The Wanderer

Jessica Lea Mayfield leaves the rootsier material behind on her new album Make My Head Sing …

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ndie Rock singer/songwriter Jessica Lea Mayfield is a northern Ohio native who has moved back and forth between Nashville, Tenn., and the Buckeye State a few times since her solo career took off. While a steady home might appeal to those who travel often for their vocation (as musicians do), Mayfield enjoys hitting the highway.

In fact, Mayfield loves being on the road so much that when I call her to chat before her MidPoint Music Festival appearance, she chooses to talk outside of her house. In the yard or on the porch? Nope — she talks from her van in her driveway.

“I’ve owned a house here in Ohio now for four or five years,” Mayfield says. “But, you never know. I’m more of a gypsy. It doesn’t really matter. I travel so much that I like hotels better than my house. I’m more comfortable. All of the problems that you have to deal with at home you don’t have to deal with at a hotel. It’s somebody else’s problem. If the roof leaks, you can’t just change bedrooms [at home]. If you find a mouse in the bathroom, you can’t go and complain to the front desk. You have to get a mousetrap, and that’s gross. You’re at home and you’re like, ‘Ah, I don’t want to deal with this place.’ I’d rather be in a van. It’s where I feel more comfortable.”

Mayfield’s latest album, Make My Head Sing …, marks a stark departure from her previous efforts in its sonic approach. Her two earlier albums, With Blasphemy So Heartfelt and Tell Me, both produced by fellow northern Ohioan Dan Auerbach of The Black Keys, were more rootsy and folksy affairs. Make My Head Sing … finds Mayfield’s original songs surrounded by atmospheric electric guitar riffs and supported by her husband, bassist and co-producer Jesse Newport, and drummer Matt Martin.

Her earlier work with Auerbach brought some notoriety for Mayfield and she says it was a positive experience. But with Make My Head Sing …, Mayfield enjoyed the freedom that came with being in the producer’s chair with her spouse by her side.

“I think (Auerbach) and I were done working together and at the same time I wasn’t going to make this album with anyone unless I was doing it myself, just because I want to have the fun,” she says. “I want to hear my ideas come to fruition. It’s nice to be able to do everything on your own time schedule and in your own way. I just don’t want to feel like any doors are closed musically. Any sounds that I want to work with, I want those doors to be open.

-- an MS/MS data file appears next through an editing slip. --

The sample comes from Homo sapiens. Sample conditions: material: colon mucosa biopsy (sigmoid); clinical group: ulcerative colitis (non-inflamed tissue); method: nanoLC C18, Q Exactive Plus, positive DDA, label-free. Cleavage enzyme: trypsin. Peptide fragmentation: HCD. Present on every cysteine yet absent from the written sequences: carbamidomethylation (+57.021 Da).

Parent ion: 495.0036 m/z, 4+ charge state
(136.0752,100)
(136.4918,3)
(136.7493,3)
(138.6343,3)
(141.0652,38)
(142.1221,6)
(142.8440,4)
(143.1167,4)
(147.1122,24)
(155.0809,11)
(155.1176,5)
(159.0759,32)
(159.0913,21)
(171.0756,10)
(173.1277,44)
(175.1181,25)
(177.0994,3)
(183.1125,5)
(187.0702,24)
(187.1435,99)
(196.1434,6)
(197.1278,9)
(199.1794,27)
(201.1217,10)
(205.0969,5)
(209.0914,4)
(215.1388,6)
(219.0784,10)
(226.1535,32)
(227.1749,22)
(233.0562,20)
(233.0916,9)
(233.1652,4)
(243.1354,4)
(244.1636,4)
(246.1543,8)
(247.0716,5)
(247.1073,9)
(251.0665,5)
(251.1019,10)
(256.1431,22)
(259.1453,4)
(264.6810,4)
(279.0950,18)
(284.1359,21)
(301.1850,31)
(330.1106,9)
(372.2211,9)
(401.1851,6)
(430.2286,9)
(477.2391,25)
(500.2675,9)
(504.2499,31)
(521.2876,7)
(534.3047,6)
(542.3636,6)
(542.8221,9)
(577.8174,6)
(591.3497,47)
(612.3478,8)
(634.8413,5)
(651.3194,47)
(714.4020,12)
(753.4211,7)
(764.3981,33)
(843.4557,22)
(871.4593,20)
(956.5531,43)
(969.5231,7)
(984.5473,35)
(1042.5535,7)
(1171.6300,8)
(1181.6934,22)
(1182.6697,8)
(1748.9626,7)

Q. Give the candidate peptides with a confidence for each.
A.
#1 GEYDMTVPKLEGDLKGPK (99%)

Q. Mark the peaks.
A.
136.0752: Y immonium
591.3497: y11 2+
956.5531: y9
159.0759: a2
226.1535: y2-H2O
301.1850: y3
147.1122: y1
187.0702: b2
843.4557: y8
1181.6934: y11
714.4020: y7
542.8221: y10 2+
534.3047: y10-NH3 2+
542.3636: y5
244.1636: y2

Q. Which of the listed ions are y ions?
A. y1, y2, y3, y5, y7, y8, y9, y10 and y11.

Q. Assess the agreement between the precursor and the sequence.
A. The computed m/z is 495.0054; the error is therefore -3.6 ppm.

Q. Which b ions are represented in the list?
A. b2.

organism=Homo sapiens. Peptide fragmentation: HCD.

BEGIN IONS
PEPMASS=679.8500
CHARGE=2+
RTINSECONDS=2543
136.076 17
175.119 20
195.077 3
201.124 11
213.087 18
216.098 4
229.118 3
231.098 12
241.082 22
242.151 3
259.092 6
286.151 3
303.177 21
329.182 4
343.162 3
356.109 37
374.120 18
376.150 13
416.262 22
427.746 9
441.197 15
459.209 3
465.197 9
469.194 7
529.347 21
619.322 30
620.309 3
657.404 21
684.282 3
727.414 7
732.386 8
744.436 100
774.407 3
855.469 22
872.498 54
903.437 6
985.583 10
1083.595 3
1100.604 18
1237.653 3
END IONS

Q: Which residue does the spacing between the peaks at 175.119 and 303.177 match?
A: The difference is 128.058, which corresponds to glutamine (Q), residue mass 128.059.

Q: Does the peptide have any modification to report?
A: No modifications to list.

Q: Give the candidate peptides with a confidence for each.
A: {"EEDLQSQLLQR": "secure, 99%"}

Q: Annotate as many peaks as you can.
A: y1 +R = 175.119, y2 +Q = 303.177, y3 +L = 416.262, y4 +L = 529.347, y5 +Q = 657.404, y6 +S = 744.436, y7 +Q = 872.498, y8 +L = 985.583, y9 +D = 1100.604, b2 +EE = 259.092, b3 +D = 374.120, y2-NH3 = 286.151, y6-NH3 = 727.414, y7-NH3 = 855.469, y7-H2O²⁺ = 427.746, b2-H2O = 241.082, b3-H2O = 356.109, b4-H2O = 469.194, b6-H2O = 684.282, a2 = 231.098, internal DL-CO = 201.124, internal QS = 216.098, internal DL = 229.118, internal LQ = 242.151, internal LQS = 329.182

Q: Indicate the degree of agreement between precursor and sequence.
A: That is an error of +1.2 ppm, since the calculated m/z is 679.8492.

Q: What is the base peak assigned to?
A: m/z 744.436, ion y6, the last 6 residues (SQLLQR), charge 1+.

“I couldn’t make a record the same as the last two albums if I tried. I couldn’t be that consistent because I would go insane. I try and practice, but I just want to work on new stuff. I’ll pick up the guitar and it’s like, ‘No, you have to practice the new record.’ But, I want to come up with new things. I can’t pay attention long enough.”

Mayfield’s songs for Make My Head Sing … came about using a specific songwriting pattern.

“With this record, I started a lot with the guitar, doing the guitar parts first, and then the lyrics came after that,” she says. “I would usually write the lyrics first and then come up with the music. But at that time I think I was focusing more on guitar than I was on vocals. That helps me get back into writing, which I really love.

“If anything, songwriting helps me out. I feel like when I have the chance to write, whatever I’m thinking about or whatever is troubling me, once I write a song about it, it’s off my mind. I’m over it. That is the way I have made songwriting work for me.”

Mayfield says once she records a new album and it is time to hit the road and tour, the music and her nomadic inclinations merge.

“I love the country and I get to travel it and see it for my job,” she says. “I’ve seen so many places, and a lot of times it’s like, ‘Cool, I get to see all of these places and it doesn’t matter where I live.’ But, sometimes it is like, ‘I wished I lived here.’ I’d love to live in Colorado, man. But it is so far away from everywhere else. It’s a bummer. I think they call it the ‘Colorado Bubble,’ or something like that, because you have to drive pretty far to get to another major city.

“There are a lot of things I like about Ohio. My family is up here, but sometimes the weather pisses me off. We like it up here, but who knows. Somewhere down the road, we’ll move somewhere else just to do it because we don’t like to sit in the same place for too long.”  ©


JESSICA LEA MAYFIELD plays the MidPoint Music Festival Friday at Memorial Hall.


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